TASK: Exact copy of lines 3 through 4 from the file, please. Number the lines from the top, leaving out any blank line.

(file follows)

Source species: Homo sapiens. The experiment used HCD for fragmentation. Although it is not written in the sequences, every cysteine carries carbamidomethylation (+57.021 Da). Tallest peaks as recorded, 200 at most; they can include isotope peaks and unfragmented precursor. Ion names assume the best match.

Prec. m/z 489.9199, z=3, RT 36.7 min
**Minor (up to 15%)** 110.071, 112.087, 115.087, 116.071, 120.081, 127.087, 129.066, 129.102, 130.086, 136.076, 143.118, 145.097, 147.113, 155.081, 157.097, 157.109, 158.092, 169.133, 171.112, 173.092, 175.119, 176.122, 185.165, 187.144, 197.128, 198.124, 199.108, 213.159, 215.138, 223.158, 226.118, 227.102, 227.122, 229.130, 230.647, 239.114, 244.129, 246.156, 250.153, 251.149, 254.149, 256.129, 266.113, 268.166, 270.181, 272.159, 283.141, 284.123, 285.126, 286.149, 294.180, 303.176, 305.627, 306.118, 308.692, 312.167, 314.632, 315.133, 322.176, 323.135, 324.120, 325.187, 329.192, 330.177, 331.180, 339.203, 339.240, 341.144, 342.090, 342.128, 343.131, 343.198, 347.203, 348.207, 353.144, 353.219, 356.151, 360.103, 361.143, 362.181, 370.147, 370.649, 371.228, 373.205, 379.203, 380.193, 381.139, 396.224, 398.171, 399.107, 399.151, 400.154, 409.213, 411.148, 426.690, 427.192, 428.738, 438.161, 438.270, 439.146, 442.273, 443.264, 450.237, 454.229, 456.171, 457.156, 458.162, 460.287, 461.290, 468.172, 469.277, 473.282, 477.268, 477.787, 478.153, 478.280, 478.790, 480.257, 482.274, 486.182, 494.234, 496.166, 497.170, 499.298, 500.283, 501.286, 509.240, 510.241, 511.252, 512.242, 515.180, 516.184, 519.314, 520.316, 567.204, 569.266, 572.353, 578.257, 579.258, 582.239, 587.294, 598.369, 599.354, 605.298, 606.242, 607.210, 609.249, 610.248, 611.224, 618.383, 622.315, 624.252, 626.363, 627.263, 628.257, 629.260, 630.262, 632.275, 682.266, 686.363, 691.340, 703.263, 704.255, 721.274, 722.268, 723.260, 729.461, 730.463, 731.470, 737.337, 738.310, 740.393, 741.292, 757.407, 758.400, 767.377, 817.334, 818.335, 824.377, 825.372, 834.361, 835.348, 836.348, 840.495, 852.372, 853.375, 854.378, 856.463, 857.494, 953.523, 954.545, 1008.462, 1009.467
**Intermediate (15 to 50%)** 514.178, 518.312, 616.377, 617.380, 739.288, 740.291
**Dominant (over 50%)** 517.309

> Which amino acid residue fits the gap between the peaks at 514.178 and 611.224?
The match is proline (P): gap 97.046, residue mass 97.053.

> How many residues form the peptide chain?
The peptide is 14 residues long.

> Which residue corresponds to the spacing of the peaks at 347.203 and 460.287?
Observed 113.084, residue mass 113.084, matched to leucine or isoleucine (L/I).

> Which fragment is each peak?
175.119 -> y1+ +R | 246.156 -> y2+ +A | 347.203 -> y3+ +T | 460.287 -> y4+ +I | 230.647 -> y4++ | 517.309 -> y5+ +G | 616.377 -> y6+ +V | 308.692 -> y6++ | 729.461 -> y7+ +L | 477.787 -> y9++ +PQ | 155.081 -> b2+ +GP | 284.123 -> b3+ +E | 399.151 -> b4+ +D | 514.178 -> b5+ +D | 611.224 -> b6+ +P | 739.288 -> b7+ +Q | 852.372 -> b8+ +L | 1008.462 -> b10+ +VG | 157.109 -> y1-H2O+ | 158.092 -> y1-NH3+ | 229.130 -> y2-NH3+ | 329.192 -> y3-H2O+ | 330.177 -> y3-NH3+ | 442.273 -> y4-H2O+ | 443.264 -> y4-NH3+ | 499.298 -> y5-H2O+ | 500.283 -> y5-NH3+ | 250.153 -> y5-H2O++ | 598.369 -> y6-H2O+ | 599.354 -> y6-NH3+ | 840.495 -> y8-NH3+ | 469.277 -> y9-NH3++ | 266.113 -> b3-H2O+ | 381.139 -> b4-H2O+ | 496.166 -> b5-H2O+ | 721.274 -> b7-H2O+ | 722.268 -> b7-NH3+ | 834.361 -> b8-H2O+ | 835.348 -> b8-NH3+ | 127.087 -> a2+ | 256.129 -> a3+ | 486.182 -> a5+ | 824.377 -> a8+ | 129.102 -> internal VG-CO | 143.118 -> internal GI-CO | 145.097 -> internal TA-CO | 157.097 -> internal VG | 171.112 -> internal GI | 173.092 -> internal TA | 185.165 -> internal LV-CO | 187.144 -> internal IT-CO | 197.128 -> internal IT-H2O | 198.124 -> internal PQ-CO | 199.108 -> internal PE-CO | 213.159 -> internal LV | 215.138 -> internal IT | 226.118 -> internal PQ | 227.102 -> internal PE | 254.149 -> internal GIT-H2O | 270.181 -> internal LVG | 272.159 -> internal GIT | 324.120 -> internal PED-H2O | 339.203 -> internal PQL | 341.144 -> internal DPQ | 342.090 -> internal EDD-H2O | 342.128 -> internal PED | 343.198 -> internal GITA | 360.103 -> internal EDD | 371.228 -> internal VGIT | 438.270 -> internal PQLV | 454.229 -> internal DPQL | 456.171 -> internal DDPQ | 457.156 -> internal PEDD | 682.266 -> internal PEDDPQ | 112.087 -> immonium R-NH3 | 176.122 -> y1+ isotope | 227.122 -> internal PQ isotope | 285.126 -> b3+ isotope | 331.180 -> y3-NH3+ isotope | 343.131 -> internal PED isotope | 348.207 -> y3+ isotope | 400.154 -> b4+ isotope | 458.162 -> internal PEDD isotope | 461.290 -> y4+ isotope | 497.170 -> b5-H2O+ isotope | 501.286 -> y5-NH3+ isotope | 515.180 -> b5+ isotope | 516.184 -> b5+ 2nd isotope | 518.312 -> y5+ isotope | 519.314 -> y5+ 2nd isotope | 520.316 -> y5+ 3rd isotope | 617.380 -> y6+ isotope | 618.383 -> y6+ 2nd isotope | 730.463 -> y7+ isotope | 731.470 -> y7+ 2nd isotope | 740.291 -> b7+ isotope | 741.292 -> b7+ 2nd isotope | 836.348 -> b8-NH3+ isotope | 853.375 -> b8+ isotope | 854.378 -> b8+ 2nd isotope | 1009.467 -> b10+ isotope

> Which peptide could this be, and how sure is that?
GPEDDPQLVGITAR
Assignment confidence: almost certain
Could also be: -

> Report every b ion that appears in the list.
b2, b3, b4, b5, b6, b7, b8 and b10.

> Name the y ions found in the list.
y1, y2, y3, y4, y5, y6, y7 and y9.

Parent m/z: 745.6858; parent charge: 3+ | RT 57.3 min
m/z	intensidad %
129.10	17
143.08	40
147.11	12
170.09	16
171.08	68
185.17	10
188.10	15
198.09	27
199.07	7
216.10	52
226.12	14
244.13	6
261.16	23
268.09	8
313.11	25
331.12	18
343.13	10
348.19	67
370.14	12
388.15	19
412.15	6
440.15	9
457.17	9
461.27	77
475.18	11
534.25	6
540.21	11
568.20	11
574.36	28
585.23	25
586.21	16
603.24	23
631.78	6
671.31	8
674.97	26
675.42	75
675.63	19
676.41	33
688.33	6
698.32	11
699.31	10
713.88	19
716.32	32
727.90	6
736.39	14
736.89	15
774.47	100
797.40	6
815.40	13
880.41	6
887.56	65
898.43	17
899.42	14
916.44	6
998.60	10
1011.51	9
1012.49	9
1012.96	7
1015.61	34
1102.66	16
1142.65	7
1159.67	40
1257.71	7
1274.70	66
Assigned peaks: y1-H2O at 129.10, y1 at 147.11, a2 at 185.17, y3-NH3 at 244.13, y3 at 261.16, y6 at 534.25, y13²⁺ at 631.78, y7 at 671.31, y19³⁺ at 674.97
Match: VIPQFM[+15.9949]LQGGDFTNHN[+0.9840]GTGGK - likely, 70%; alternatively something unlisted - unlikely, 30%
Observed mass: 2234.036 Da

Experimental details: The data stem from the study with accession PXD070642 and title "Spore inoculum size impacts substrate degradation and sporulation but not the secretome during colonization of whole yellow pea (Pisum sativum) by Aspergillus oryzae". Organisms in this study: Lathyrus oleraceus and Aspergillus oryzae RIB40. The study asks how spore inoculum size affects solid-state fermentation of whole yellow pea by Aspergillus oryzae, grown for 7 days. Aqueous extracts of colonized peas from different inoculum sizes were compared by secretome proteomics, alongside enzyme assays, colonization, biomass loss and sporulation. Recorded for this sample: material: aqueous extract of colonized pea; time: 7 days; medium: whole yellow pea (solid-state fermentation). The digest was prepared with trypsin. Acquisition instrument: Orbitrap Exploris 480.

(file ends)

**Minor (up to 15%)** 110.071, 112.087, 115.087, 116.071, 120.081, 127.087, 129.066, 129.102, 130.086, 136.076, 143.118, 145.097, 147.113, 155.081, 157.097, 157.109, 158.092, 169.133, 171.112, 173.092, 175.119, 176.122, 185.165, 187.144, 197.128, 198.124, 199.108, 213.159, 215.138, 223.158, 226.118, 227.102, 227.122, 229.130, 230.647, 239.114, 244.129, 246.156, 250.153, 251.149, 254.149, 256.129, 266.113, 268.166, 270.181, 272.159, 283.141, 284.123, 285.126, 286.149, 294.180, 303.176, 305.627, 306.118, 308.692, 312.167, 314.632, 315.133, 322.176, 323.135, 324.120, 325.187, 329.192, 330.177, 331.180, 339.203, 339.240, 341.144, 342.090, 342.128, 343.131, 343.198, 347.203, 348.207, 353.144, 353.219, 356.151, 360.103, 361.143, 362.181, 370.147, 370.649, 371.228, 373.205, 379.203, 380.193, 381.139, 396.224, 398.171, 399.107, 399.151, 400.154, 409.213, 411.148, 426.690, 427.192, 428.738, 438.161, 438.270, 439.146, 442.273, 443.264, 450.237, 454.229, 456.171, 457.156, 458.162, 460.287, 461.290, 468.172, 469.277, 473.282, 477.268, 477.787, 478.153, 478.280, 478.790, 480.257, 482.274, 486.182, 494.234, 496.166, 497.170, 499.298, 500.283, 501.286, 509.240, 510.241, 511.252, 512.242, 515.180, 516.184, 519.314, 520.316, 567.204, 569.266, 572.353, 578.257, 579.258, 582.239, 587.294, 598.369, 599.354, 605.298, 606.242, 607.210, 609.249, 610.248, 611.224, 618.383, 622.315, 624.252, 626.363, 627.263, 628.257, 629.260, 630.262, 632.275, 682.266, 686.363, 691.340, 703.263, 704.255, 721.274, 722.268, 723.260, 729.461, 730.463, 731.470, 737.337, 738.310, 740.393, 741.292, 757.407, 758.400, 767.377, 817.334, 818.335, 824.377, 825.372, 834.361, 835.348, 836.348, 840.495, 852.372, 853.375, 854.378, 856.463, 857.494, 953.523, 954.545, 1008.462, 1009.467
**Intermediate (15 to 50%)** 514.178, 518.312, 616.377, 617.380, 739.288, 740.291